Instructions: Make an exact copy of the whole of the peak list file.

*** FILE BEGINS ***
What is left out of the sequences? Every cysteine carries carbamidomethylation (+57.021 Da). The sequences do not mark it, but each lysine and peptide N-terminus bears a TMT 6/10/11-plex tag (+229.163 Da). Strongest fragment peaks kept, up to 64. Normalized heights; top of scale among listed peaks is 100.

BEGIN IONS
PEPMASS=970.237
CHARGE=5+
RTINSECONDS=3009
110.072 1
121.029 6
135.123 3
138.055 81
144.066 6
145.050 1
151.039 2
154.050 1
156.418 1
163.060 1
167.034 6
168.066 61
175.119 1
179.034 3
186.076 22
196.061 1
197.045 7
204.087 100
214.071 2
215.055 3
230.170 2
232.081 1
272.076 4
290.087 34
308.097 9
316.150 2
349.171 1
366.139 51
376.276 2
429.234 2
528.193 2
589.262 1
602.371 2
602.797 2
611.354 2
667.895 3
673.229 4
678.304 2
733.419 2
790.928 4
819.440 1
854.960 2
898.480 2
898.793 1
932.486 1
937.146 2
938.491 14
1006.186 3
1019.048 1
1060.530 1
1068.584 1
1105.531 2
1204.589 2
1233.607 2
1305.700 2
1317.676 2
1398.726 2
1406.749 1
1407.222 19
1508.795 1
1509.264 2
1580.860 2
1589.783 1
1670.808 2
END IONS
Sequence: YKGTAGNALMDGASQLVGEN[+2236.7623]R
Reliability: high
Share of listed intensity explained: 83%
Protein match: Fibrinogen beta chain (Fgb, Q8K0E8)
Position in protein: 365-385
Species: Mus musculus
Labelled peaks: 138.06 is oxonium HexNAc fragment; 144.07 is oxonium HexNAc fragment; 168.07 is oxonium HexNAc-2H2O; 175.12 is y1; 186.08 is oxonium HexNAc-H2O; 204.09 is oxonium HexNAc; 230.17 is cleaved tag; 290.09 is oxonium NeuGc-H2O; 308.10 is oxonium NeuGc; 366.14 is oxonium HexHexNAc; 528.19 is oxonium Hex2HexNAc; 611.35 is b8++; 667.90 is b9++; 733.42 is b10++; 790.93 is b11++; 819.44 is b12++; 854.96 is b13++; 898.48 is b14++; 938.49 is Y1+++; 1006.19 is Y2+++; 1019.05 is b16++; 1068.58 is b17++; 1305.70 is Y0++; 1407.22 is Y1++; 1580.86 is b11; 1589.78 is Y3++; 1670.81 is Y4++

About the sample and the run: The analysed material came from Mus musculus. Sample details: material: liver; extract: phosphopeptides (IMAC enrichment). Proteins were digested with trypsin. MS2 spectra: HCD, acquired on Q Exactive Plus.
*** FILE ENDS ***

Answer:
What is left out of the sequences? Every cysteine carries carbamidomethylation (+57.021 Da). The sequences do not mark it, but each lysine and peptide N-terminus bears a TMT 6/10/11-plex tag (+229.163 Da). Strongest fragment peaks kept, up to 64. Normalized heights; top of scale among listed peaks is 100.

BEGIN IONS
PEPMASS=970.237
CHARGE=5+
RTINSECONDS=3009
110.072 1
121.029 6
135.123 3
138.055 81
144.066 6
145.050 1
151.039 2
154.050 1
156.418 1
163.060 1
167.034 6
168.066 61
175.119 1
179.034 3
186.076 22
196.061 1
197.045 7
204.087 100
214.071 2
215.055 3
230.170 2
232.081 1
272.076 4
290.087 34
308.097 9
316.150 2
349.171 1
366.139 51
376.276 2
429.234 2
528.193 2
589.262 1
602.371 2
602.797 2
611.354 2
667.895 3
673.229 4
678.304 2
733.419 2
790.928 4
819.440 1
854.960 2
898.480 2
898.793 1
932.486 1
937.146 2
938.491 14
1006.186 3
1019.048 1
1060.530 1
1068.584 1
1105.531 2
1204.589 2
1233.607 2
1305.700 2
1317.676 2
1398.726 2
1406.749 1
1407.222 19
1508.795 1
1509.264 2
1580.860 2
1589.783 1
1670.808 2
END IONS
Sequence: YKGTAGNALMDGASQLVGEN[+2236.7623]R
Reliability: high
Share of listed intensity explained: 83%
Protein match: Fibrinogen beta chain (Fgb, Q8K0E8)
Position in protein: 365-385
Species: Mus musculus
Labelled peaks: 138.06 is oxonium HexNAc fragment; 144.07 is oxonium HexNAc fragment; 168.07 is oxonium HexNAc-2H2O; 175.12 is y1; 186.08 is oxonium HexNAc-H2O; 204.09 is oxonium HexNAc; 230.17 is cleaved tag; 290.09 is oxonium NeuGc-H2O; 308.10 is oxonium NeuGc; 366.14 is oxonium HexHexNAc; 528.19 is oxonium Hex2HexNAc; 611.35 is b8++; 667.90 is b9++; 733.42 is b10++; 790.93 is b11++; 819.44 is b12++; 854.96 is b13++; 898.48 is b14++; 938.49 is Y1+++; 1006.19 is Y2+++; 1019.05 is b16++; 1068.58 is b17++; 1305.70 is Y0++; 1407.22 is Y1++; 1580.86 is b11; 1589.78 is Y3++; 1670.81 is Y4++

About the sample and the run: The analysed material came from Mus musculus. Sample details: material: liver; extract: phosphopeptides (IMAC enrichment). Proteins were digested with trypsin. MS2 spectra: HCD, acquired on Q Exactive Plus.